The Prime Minister is out of touch with modern life, and the hyenas of the British press are having a field day with his numerous gaffes.
Edward Clare doesn’t even know the price of a pint of milk, and that’s the least of it. Time he got out in the real world, eh? And so he does, disguised in his wife’s clothes, accompanied by the doughty policeman named Jack Sprat, who usually keeps watch at the door of Number 10 Downing Street and now must guard the bewigged, bespangled, and happily effeminate PM. His wife Adele, an eccentric genius on maintenance lithium, doesn’t even notice that he’s gone. She has Very Important Things to worry about: for one, whether or not to arrange for the burial of the amputated leg that her housekeeper’s son mangled in a motorcycle accident. And if this chunk of flesh is entitled to a funeral, what about warts? How many would it take to fill an average coffin? Alerted by delighted reporters, a Third World mathematician kindly provides the answer before Adele loses her mind entirely. Back to Edward: en route to Edinburgh on a very late and overcrowded train, he/she gets to mingle with real people at last—everyone from a bitchy female entrepreneur glued to a cell phone and trying to sell chicken eyeballs to the Middle East, to struggling inhabitants of council housing, out-of-luck but scrappy blokes with names like Coughing Tony and Polio John. Their zigzagging odyssey proceeds at breakneck pace and eventually brings all full circle back to London—but not before Jack has fallen in love with Edward’s sister Pamela and rescued his mother and her molting budgie from a crack dealer with apocalyptic dreams of glory.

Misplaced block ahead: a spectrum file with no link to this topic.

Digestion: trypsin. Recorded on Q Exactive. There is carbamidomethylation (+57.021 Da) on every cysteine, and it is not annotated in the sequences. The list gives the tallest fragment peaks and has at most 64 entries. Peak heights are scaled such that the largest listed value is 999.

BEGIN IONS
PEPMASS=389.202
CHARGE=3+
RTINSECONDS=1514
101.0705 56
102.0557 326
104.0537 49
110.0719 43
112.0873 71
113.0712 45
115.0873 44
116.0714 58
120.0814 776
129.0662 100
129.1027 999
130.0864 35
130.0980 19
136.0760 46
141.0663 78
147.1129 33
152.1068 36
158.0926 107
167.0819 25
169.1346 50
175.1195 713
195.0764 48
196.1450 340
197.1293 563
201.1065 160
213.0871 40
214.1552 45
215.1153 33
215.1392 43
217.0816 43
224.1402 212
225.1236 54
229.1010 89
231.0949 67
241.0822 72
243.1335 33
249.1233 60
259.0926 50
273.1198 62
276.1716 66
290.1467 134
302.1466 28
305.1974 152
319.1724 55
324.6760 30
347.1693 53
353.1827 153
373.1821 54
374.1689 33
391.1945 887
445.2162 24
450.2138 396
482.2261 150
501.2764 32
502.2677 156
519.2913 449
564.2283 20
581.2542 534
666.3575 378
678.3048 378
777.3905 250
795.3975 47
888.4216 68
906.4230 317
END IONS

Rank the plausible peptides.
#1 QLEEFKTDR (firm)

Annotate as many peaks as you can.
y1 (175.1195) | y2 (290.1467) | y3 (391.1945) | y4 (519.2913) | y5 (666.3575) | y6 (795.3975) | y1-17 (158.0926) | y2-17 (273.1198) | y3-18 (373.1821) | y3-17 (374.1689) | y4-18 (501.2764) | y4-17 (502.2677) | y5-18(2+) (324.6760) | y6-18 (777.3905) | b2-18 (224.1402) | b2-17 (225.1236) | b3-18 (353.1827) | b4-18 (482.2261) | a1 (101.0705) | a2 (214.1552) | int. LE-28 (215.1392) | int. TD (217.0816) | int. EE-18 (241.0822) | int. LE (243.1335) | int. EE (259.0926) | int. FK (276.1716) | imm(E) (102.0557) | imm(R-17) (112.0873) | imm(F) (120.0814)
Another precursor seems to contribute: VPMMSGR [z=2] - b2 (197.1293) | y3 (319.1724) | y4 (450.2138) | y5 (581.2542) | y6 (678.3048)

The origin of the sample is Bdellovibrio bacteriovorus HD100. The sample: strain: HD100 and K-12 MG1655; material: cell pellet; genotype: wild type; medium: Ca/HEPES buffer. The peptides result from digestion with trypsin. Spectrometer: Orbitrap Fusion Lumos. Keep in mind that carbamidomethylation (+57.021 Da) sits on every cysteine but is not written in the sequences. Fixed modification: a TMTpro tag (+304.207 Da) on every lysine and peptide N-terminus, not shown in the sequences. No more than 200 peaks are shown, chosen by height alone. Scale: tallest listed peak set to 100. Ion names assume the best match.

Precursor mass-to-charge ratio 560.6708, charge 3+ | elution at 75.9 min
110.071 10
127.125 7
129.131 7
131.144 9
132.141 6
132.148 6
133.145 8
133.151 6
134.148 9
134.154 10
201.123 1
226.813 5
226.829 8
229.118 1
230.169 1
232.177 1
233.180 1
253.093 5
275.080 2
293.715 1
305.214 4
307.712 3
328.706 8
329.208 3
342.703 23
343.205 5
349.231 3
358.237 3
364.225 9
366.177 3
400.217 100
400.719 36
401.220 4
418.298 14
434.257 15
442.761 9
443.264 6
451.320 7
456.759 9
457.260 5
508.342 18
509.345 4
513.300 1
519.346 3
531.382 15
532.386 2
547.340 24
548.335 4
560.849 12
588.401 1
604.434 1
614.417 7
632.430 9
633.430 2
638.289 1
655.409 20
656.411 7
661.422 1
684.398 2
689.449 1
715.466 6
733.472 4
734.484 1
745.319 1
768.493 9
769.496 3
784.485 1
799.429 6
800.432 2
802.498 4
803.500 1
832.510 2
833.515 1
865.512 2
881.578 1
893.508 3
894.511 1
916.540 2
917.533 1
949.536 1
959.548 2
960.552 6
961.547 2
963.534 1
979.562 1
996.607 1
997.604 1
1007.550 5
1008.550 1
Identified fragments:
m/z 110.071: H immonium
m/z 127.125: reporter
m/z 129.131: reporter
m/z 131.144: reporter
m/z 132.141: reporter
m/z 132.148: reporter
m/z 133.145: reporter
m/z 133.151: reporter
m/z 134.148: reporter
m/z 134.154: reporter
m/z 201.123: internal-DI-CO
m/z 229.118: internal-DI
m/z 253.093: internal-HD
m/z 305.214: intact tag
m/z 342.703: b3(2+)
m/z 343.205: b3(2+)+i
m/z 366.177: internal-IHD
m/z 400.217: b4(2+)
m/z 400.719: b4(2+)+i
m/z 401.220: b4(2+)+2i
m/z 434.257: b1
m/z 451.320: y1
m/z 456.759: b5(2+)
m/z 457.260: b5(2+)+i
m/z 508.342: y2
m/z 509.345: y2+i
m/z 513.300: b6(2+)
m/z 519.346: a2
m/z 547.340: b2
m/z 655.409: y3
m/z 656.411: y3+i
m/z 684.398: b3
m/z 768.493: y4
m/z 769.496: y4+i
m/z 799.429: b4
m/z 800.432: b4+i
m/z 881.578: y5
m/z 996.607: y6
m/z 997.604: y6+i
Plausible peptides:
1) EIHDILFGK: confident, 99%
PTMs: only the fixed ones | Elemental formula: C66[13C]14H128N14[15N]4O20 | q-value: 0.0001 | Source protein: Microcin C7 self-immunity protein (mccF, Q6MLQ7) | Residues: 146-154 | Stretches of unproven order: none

Townsend (Adrian Mole, 2000, etc.) has a rare gift for wickedly funny one-liners—and her lighthearted affection for human foibles and foolishness keeps this spot-on satire from becoming too brittle.